The Economist on the National People’s Congress:
Yet many in China take the term as an insult, feeling that it belittles the institutions and procedures by which the nation makes its laws.
Not long after the close of the 2010 NPC, your correspondent moderated a panel at Beijing’s Renmin University, where one of the panellists veered off topic to criticise western media for their biased coverage of China. The panellist, Yang Rui, a popular and often truculent host of a political talk show on state-run China Central Television (CCTV), said he found the “rubber-stamp” comparison particularly galling. When, he asked, would the foreign media finally stop using the term “rubber-stamp” to describe China’s parliament?
The answer to that question should be obvious: when it finally rejects something put before it.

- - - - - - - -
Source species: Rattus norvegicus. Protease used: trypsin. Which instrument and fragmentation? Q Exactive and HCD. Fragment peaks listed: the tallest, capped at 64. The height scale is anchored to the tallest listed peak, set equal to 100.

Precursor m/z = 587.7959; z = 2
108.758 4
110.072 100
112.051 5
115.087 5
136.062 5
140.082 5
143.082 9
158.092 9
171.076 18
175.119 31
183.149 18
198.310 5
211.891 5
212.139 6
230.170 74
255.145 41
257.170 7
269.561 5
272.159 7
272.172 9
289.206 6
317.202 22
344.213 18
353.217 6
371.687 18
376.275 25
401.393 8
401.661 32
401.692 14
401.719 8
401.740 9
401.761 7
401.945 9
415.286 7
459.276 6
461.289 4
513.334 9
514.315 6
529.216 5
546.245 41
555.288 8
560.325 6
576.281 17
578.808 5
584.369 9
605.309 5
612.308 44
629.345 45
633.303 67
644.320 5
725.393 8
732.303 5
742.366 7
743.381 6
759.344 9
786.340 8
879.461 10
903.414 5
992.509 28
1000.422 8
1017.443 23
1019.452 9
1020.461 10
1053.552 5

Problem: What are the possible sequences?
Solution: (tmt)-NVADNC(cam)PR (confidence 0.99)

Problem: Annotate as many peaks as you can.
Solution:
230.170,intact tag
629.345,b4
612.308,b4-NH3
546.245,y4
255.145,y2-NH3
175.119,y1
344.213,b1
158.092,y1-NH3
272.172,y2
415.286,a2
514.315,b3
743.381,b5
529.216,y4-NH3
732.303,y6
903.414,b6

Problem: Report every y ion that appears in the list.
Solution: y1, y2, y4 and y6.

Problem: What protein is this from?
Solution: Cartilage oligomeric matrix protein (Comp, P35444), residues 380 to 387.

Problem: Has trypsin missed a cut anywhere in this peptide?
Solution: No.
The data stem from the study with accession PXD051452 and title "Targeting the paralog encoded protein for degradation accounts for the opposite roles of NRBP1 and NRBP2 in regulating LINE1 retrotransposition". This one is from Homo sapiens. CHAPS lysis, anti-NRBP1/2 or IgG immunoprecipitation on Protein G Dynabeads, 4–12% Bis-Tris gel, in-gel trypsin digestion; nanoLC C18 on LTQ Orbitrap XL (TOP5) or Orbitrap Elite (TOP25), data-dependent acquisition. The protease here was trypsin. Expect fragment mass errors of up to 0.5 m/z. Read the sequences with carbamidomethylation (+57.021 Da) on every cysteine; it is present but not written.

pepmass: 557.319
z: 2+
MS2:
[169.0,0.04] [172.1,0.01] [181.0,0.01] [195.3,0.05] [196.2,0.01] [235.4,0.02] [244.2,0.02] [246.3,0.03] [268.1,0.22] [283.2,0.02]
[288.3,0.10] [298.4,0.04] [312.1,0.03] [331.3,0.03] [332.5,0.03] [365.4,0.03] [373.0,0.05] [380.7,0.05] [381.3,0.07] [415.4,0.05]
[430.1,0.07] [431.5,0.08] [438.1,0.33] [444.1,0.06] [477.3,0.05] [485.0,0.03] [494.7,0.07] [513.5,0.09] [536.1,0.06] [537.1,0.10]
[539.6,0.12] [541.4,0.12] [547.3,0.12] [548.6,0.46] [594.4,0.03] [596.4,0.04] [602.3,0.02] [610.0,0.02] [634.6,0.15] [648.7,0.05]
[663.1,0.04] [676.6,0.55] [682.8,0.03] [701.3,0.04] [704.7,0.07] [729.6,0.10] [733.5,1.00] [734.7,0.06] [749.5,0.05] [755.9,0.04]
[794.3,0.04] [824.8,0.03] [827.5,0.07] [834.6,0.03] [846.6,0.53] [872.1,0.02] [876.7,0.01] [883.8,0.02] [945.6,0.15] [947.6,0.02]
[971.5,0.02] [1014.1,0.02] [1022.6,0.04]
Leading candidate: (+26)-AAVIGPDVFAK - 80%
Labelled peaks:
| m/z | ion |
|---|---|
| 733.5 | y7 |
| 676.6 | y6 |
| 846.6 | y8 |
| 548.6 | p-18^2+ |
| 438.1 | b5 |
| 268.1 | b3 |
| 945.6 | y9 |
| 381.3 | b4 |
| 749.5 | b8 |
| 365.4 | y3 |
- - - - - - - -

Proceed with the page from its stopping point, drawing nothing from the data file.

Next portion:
In 1992, the NPC caused something of a stir when only 1,767 delegates, two-thirds of the total, voted to approve the massive and massively controversial Three Gorges Dam project. There were 177 votes against, 644 votes to abstain, and 25 delegates who failed to vote at all.
In other cases where reports or candidates are approved by less than 75%, it is seen as a clear rebuke to the leadership.
None of this is to say that the NPC is entirely irrelevant. In important ways, the NPC—as an institution—has become more interesting than its ritual-laden yearly sessions would indicate. Its full-time professional staff has grown in size and professionalism. In the course of drafting legislation, it has taken great strides in reaching out to social stakeholders and soliciting their input. Often it even pushes back against the Communist party leadership by insisting on substantial revisions to draft laws before moving them along.